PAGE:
In February 2004, six armed robbers working on inside information raided a warehouse at London's Heathrow Airport and escaped with £1.75 million ($2.7 million) in cash. The men were later caught and convicted.
Since the terrorist attacks of Sept. 11, 2001, law-enforcement officials have grown increasingly concerned about security threats posed by people working inside airports or other sensitive facilities. U.S. President Barack Obama in November issued a presidential memorandum on the National Insider Threat Policy, which aims to combat dangers such as espionage, violence and "unauthorized disclosure of classified information," according to the memorandum.
Security officials acknowledge that events such as the Brussels robbery may be impossible to completely prevent. "You can minimize access to information, but you can never eliminate the threat," said one European official involved in security.
Since Sept. 11, airport holdups have dropped significantly due to measures aimed at potential terrorists. Brussels Airport suffered a string of dramatic robberies more than a decade ago, prompting airlines and insurers to press the Belgian government and the airport company to tighten security around the facility.
Before European countries began adopting the euro in 2001, airport robberies were more frequent because national currencies were frequently transported among countries, aviation-security officials have said.
In the decade through 2002, armed robbers staged at least 10 major heists on the tarmacs of European airports and robbers who didn't pull guns executed many more thefts of cash, diamonds and other valuable cargo from high-security areas, according to airport-security specialists.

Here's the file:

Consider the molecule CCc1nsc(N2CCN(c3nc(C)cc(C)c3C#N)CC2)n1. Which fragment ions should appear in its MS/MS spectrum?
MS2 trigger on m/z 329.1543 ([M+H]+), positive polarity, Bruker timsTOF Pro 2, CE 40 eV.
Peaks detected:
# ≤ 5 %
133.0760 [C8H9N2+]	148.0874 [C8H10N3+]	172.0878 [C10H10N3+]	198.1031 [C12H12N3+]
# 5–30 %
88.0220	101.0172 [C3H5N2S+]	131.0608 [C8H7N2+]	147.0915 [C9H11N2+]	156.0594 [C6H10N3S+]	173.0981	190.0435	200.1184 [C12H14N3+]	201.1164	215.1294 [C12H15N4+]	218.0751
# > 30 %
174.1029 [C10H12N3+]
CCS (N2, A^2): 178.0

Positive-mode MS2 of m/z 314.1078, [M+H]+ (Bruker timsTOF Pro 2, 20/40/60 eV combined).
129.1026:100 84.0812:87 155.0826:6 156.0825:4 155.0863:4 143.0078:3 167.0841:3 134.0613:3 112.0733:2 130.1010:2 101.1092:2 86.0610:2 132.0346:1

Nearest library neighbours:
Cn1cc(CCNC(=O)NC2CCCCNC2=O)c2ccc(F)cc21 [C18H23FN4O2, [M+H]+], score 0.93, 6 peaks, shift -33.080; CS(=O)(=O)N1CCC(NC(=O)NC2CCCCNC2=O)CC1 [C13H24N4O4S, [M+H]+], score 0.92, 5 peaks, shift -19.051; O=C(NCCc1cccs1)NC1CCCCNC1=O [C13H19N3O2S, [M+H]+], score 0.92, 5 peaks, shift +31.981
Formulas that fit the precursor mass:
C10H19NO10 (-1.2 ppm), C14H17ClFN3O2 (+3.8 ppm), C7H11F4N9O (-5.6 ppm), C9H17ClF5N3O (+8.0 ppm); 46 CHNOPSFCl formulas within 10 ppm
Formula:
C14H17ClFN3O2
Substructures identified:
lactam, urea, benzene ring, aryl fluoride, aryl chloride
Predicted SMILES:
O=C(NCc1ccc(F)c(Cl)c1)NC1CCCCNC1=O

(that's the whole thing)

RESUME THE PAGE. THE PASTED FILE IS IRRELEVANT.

Monday's theft was the first at the airport since 2002, said Ms. Van Wymersch, the prosecutor.
Write to Daniel Michaels at email@example.com
Gigantic' Brussels Airport diamond heist
They escaped back through the same hole. Police later found a burned-out vehicle close to the airport.
Police are looking for eight men, a prosecutors' spokeswoman said.
Caroline De Wolf, of the Antwerp World Diamond Centre, estimated the haul at 50m euros, saying: "What we are talking about is obviously a gigantic sum".
AFP quoted an unnamed spokeswoman at the same Antwerp centre calling the robbery "one of the biggest" ever.
She said that the diamonds were "rough stones" being transported from Antwerp to Zurich.
Antwerp is the hub of the world diamond trade - about 150m euros' worth of stones move in and out of the city every day, the spokeswoman added.
No shots Brussels prosecutor's spokeswoman Anja Bijnens said the thieves were masked and well armed, but no shots were fired and no-one was hurt in the raid.
They used two vehicles, the raid was over in a matter of minutes, and they made off into the night.
An airport spokesman, Jan Van Der Crujsse, said the robbers made a hole in the perimeter fence and drove up next to the Swiss passenger plane that was preparing to leave.
He could not explain the security breach. "We abide by the most stringent rules,'' he said.